In the spirit of corporate social responsibility, Goldstar Insurance, a leading insurance company in Uganda donated an assortment of wheelchairs to needy Katalemwa Cheshire Children’s Home.
Katalemwa Cheshire Home specializes in comprehensive rehabilitation for children with disabilities (CWD’s) and their families. It receives over 20, 000 cases annually. They have a bed capacity of only 200.
According to Paul Kavuma, the deputy managing director of Goldstar Insurance, the donation of 25 wheelchairs marked the start of a range of activities to mark twenty years of Goldstar Insurance operating in Uganda.
“We saw the need to support and we want to continue working with Katalemwa. This is not the last time you are seeing us. We will come back again. As staff of Goldstar Insurance we shall identify other needs and come back to support,” Kavuma said.
Samali Matovu, the executive director of Katalemwa Cheshire Children’s Home acknowledged that the donation “will take us a long way in rehabilitating children’, she added that many parents cannot afford to buy appliances for their children hence the need for support from organizations like Goldstar.
“With the new wheelchairs from Goldstar, children will be able to access social services like education because they can now move to school. Mobility had hampered them.” Matovu, who revealed that sustaining the home’s activities is a challenge, said.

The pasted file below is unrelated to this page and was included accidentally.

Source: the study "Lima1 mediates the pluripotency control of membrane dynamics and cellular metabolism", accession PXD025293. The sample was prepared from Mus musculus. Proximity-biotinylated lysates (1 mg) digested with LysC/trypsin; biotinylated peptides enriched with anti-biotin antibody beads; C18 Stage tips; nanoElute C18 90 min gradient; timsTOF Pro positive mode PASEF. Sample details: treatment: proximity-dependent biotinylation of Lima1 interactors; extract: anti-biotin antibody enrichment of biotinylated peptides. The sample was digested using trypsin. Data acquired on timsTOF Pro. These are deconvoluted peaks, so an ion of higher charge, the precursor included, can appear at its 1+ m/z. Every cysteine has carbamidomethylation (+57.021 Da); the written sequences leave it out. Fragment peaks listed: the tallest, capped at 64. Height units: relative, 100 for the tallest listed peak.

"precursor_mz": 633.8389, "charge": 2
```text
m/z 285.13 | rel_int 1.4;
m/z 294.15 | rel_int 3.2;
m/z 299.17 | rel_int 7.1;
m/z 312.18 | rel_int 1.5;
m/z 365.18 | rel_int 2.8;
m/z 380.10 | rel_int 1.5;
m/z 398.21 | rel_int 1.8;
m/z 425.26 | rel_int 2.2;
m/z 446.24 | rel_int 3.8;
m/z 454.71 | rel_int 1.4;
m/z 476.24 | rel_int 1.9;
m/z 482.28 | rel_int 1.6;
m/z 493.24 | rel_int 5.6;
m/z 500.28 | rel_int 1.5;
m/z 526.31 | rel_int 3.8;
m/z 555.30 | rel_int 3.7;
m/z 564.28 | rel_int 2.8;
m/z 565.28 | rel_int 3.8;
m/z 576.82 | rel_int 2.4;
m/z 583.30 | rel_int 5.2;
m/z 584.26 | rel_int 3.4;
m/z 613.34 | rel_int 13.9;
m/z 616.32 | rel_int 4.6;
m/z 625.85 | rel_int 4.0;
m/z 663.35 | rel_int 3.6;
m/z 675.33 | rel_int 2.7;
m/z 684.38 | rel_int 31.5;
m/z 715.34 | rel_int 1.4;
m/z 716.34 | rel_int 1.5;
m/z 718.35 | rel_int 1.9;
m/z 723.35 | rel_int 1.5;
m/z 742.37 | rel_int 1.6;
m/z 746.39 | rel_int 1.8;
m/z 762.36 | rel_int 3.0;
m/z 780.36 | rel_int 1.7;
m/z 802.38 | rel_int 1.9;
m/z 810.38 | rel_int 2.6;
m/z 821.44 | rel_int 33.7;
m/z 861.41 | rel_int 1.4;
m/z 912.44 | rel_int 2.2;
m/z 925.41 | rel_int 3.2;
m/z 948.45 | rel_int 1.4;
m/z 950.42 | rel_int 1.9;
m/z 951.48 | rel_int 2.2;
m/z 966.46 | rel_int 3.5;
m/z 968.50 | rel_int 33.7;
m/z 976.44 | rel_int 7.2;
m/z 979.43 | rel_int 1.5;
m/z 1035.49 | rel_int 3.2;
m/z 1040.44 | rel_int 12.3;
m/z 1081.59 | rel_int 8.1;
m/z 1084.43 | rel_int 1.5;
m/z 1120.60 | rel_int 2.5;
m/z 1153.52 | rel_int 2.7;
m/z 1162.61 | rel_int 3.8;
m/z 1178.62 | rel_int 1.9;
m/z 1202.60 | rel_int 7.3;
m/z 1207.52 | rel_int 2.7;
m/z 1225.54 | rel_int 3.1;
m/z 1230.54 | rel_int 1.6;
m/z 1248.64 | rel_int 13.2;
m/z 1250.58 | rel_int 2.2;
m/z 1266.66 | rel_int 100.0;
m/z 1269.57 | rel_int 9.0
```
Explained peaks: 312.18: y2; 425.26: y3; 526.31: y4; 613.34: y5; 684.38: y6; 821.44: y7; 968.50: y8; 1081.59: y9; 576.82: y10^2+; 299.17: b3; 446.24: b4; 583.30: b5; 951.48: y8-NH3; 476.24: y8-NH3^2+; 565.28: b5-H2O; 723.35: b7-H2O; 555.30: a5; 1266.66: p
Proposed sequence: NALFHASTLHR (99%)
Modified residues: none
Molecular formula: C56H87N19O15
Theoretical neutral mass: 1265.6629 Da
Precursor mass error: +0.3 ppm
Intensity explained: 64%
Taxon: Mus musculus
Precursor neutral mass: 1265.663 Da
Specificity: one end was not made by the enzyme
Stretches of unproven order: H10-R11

For the last 46 years, Katalemwa Cheshire Children’s Home has been offering services to disabled parents and children. Among services the home offers is physiotherapy, medical rehabilitation, psychosocial support and equipment, community outreaches, education, economic empowerment, home based care and advocacy.
They receive children as young as one year suffering from a range of complications and deformities. Many of the children are suffering from spina bifida, hydrocephalous, cerebral pulse, intellectual disabilities, and bone deformities among others.
The home has a team of professionals who offer services like occupational therapy, physiotherapy, counselling, measurement and fitting of assistive devices, construction of therapy equipment at home using locally available raw materials and empowering caregivers with basic rehabilitation skills. The team also meets with community leaders to create awareness about disabilities and their management.
“We go through stages, after one stage, we go to another, sometimes the child takes a lot of time to learn a stage. We work with parents and we teach them how to rehabilitate their children. What we do parents learn.” Said Olive Nabiryo, an occupational therapist at the home. Many of the children have weak limbs, they can support their bodies.